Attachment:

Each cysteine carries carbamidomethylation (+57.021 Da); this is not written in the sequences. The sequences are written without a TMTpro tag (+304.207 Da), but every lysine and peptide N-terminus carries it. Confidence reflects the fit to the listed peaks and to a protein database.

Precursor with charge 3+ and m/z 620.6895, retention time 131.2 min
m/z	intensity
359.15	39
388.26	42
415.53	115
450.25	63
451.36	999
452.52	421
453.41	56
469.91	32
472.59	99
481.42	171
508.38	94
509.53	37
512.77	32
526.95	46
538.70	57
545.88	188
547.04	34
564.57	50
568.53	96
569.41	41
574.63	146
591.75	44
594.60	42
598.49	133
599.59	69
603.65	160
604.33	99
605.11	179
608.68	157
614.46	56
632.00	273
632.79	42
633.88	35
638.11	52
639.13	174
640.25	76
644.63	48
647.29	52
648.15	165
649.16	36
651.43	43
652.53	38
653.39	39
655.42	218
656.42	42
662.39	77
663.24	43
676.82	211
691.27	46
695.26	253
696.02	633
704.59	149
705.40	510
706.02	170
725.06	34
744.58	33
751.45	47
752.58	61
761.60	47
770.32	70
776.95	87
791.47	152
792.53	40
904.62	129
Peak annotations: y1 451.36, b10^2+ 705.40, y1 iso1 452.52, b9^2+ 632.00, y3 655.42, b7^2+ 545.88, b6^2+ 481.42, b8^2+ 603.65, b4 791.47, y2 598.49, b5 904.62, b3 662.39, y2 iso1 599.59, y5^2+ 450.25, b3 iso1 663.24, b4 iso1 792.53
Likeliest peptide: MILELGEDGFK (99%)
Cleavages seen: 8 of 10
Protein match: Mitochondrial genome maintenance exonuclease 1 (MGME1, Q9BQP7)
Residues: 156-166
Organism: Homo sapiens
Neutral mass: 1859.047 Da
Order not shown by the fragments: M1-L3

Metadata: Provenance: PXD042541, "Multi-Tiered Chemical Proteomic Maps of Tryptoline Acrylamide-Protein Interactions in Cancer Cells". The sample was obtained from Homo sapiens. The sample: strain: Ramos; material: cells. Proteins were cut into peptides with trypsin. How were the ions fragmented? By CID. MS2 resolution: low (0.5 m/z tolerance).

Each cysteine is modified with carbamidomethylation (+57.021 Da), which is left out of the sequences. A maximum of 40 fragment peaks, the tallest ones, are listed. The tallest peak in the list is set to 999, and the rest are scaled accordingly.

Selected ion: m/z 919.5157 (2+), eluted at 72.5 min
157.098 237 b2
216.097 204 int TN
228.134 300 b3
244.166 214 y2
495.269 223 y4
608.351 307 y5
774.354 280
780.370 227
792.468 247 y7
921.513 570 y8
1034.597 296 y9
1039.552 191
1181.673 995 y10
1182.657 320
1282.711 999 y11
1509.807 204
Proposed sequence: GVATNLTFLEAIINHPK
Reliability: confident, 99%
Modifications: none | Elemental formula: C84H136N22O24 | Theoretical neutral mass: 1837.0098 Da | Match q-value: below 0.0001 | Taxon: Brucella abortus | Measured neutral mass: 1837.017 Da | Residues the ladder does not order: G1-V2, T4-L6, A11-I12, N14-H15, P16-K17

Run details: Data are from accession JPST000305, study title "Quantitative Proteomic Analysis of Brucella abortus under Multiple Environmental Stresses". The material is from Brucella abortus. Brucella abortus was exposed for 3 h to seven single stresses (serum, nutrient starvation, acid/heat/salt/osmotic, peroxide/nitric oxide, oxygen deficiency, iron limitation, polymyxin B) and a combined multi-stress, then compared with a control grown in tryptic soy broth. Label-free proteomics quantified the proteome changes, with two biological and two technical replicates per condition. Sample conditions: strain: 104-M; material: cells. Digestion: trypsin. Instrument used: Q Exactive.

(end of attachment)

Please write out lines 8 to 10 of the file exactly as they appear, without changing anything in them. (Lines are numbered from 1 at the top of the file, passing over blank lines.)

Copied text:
451.36	999
452.52	421
453.41	56